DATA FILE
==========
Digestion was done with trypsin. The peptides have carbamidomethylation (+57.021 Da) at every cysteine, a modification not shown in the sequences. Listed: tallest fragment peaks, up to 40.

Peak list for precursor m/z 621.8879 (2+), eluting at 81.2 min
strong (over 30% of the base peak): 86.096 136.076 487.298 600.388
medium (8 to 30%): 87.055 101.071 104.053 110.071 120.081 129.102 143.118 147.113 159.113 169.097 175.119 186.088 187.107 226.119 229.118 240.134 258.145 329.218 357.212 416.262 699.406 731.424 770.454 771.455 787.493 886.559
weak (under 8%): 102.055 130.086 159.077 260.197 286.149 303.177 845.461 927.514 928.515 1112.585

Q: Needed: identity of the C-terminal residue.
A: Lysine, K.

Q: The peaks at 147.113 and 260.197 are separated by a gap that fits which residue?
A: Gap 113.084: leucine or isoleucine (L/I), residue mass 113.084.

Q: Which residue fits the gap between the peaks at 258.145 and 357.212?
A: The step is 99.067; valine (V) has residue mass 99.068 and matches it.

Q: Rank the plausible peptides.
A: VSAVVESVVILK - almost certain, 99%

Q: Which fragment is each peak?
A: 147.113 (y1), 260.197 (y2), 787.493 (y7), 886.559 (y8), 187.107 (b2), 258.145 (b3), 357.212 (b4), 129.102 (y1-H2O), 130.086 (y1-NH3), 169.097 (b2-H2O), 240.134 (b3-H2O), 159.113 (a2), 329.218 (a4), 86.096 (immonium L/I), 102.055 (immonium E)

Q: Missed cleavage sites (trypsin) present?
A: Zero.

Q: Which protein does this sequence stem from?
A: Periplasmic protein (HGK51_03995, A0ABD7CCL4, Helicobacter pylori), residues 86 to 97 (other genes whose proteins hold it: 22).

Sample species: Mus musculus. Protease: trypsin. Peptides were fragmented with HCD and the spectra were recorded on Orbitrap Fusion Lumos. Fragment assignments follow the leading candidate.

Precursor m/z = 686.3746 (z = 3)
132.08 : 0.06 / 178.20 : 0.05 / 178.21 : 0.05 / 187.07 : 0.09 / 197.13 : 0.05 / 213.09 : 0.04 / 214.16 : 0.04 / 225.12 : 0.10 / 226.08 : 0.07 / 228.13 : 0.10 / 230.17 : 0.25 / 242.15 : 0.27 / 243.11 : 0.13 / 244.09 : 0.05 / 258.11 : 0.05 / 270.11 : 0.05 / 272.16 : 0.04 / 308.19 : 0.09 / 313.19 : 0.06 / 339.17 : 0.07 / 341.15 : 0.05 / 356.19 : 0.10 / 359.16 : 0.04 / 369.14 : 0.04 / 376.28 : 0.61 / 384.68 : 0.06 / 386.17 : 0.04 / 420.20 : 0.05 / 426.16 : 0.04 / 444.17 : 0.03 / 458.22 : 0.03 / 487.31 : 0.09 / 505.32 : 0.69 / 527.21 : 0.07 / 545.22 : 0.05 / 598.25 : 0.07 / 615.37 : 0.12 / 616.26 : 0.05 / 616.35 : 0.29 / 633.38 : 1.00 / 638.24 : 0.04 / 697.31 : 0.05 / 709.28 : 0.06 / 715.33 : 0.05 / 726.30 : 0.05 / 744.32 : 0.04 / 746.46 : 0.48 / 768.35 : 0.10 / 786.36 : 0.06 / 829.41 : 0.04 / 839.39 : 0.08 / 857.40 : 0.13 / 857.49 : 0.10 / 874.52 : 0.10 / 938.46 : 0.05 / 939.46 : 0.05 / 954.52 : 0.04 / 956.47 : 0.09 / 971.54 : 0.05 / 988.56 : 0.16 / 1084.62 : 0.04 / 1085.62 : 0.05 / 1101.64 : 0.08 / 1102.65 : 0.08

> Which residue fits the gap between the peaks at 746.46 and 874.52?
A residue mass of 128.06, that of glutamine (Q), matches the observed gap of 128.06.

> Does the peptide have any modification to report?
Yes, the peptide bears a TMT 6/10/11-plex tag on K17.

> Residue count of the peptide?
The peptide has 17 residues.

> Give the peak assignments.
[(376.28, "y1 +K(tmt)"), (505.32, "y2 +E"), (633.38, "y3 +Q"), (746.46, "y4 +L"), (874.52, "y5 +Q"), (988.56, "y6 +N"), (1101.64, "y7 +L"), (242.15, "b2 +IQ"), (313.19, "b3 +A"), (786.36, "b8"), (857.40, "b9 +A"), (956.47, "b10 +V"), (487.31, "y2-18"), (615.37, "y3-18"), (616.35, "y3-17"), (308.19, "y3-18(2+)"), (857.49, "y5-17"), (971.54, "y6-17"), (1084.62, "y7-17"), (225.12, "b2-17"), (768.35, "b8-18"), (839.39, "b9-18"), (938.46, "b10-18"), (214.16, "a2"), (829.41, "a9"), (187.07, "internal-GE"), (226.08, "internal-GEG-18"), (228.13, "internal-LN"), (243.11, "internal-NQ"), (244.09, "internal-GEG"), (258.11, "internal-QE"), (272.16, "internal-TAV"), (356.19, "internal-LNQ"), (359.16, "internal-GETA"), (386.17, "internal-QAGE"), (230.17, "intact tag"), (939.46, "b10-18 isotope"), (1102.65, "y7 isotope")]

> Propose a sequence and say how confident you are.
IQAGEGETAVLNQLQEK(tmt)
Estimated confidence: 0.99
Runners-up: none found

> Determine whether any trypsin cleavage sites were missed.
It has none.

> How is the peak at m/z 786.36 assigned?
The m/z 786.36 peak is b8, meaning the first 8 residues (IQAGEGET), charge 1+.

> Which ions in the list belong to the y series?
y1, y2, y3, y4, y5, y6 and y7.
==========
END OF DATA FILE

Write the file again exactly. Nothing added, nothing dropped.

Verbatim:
Digestion was done with trypsin. The peptides have carbamidomethylation (+57.021 Da) at every cysteine, a modification not shown in the sequences. Listed: tallest fragment peaks, up to 40.

Peak list for precursor m/z 621.8879 (2+), eluting at 81.2 min
strong (over 30% of the base peak): 86.096 136.076 487.298 600.388
medium (8 to 30%): 87.055 101.071 104.053 110.071 120.081 129.102 143.118 147.113 159.113 169.097 175.119 186.088 187.107 226.119 229.118 240.134 258.145 329.218 357.212 416.262 699.406 731.424 770.454 771.455 787.493 886.559
weak (under 8%): 102.055 130.086 159.077 260.197 286.149 303.177 845.461 927.514 928.515 1112.585

Q: Needed: identity of the C-terminal residue.
A: Lysine, K.

Q: The peaks at 147.113 and 260.197 are separated by a gap that fits which residue?
A: Gap 113.084: leucine or isoleucine (L/I), residue mass 113.084.

Q: Which residue fits the gap between the peaks at 258.145 and 357.212?
A: The step is 99.067; valine (V) has residue mass 99.068 and matches it.

Q: Rank the plausible peptides.
A: VSAVVESVVILK - almost certain, 99%

Q: Which fragment is each peak?
A: 147.113 (y1), 260.197 (y2), 787.493 (y7), 886.559 (y8), 187.107 (b2), 258.145 (b3), 357.212 (b4), 129.102 (y1-H2O), 130.086 (y1-NH3), 169.097 (b2-H2O), 240.134 (b3-H2O), 159.113 (a2), 329.218 (a4), 86.096 (immonium L/I), 102.055 (immonium E)

Q: Missed cleavage sites (trypsin) present?
A: Zero.

Q: Which protein does this sequence stem from?
A: Periplasmic protein (HGK51_03995, A0ABD7CCL4, Helicobacter pylori), residues 86 to 97 (other genes whose proteins hold it: 22).

Sample species: Mus musculus. Protease: trypsin. Peptides were fragmented with HCD and the spectra were recorded on Orbitrap Fusion Lumos. Fragment assignments follow the leading candidate.

Precursor m/z = 686.3746 (z = 3)
132.08 : 0.06 / 178.20 : 0.05 / 178.21 : 0.05 / 187.07 : 0.09 / 197.13 : 0.05 / 213.09 : 0.04 / 214.16 : 0.04 / 225.12 : 0.10 / 226.08 : 0.07 / 228.13 : 0.10 / 230.17 : 0.25 / 242.15 : 0.27 / 243.11 : 0.13 / 244.09 : 0.05 / 258.11 : 0.05 / 270.11 : 0.05 / 272.16 : 0.04 / 308.19 : 0.09 / 313.19 : 0.06 / 339.17 : 0.07 / 341.15 : 0.05 / 356.19 : 0.10 / 359.16 : 0.04 / 369.14 : 0.04 / 376.28 : 0.61 / 384.68 : 0.06 / 386.17 : 0.04 / 420.20 : 0.05 / 426.16 : 0.04 / 444.17 : 0.03 / 458.22 : 0.03 / 487.31 : 0.09 / 505.32 : 0.69 / 527.21 : 0.07 / 545.22 : 0.05 / 598.25 : 0.07 / 615.37 : 0.12 / 616.26 : 0.05 / 616.35 : 0.29 / 633.38 : 1.00 / 638.24 : 0.04 / 697.31 : 0.05 / 709.28 : 0.06 / 715.33 : 0.05 / 726.30 : 0.05 / 744.32 : 0.04 / 746.46 : 0.48 / 768.35 : 0.10 / 786.36 : 0.06 / 829.41 : 0.04 / 839.39 : 0.08 / 857.40 : 0.13 / 857.49 : 0.10 / 874.52 : 0.10 / 938.46 : 0.05 / 939.46 : 0.05 / 954.52 : 0.04 / 956.47 : 0.09 / 971.54 : 0.05 / 988.56 : 0.16 / 1084.62 : 0.04 / 1085.62 : 0.05 / 1101.64 : 0.08 / 1102.65 : 0.08

> Which residue fits the gap between the peaks at 746.46 and 874.52?
A residue mass of 128.06, that of glutamine (Q), matches the observed gap of 128.06.

> Does the peptide have any modification to report?
Yes, the peptide bears a TMT 6/10/11-plex tag on K17.

> Residue count of the peptide?
The peptide has 17 residues.

> Give the peak assignments.
[(376.28, "y1 +K(tmt)"), (505.32, "y2 +E"), (633.38, "y3 +Q"), (746.46, "y4 +L"), (874.52, "y5 +Q"), (988.56, "y6 +N"), (1101.64, "y7 +L"), (242.15, "b2 +IQ"), (313.19, "b3 +A"), (786.36, "b8"), (857.40, "b9 +A"), (956.47, "b10 +V"), (487.31, "y2-18"), (615.37, "y3-18"), (616.35, "y3-17"), (308.19, "y3-18(2+)"), (857.49, "y5-17"), (971.54, "y6-17"), (1084.62, "y7-17"), (225.12, "b2-17"), (768.35, "b8-18"), (839.39, "b9-18"), (938.46, "b10-18"), (214.16, "a2"), (829.41, "a9"), (187.07, "internal-GE"), (226.08, "internal-GEG-18"), (228.13, "internal-LN"), (243.11, "internal-NQ"), (244.09, "internal-GEG"), (258.11, "internal-QE"), (272.16, "internal-TAV"), (356.19, "internal-LNQ"), (359.16, "internal-GETA"), (386.17, "internal-QAGE"), (230.17, "intact tag"), (939.46, "b10-18 isotope"), (1102.65, "y7 isotope")]

> Propose a sequence and say how confident you are.
IQAGEGETAVLNQLQEK(tmt)
Estimated confidence: 0.99
Runners-up: none found

> Determine whether any trypsin cleavage sites were missed.
It has none.

> How is the peak at m/z 786.36 assigned?
The m/z 786.36 peak is b8, meaning the first 8 residues (IQAGEGET), charge 1+.

> Which ions in the list belong to the y series?
y1, y2, y3, y4, y5, y6 and y7.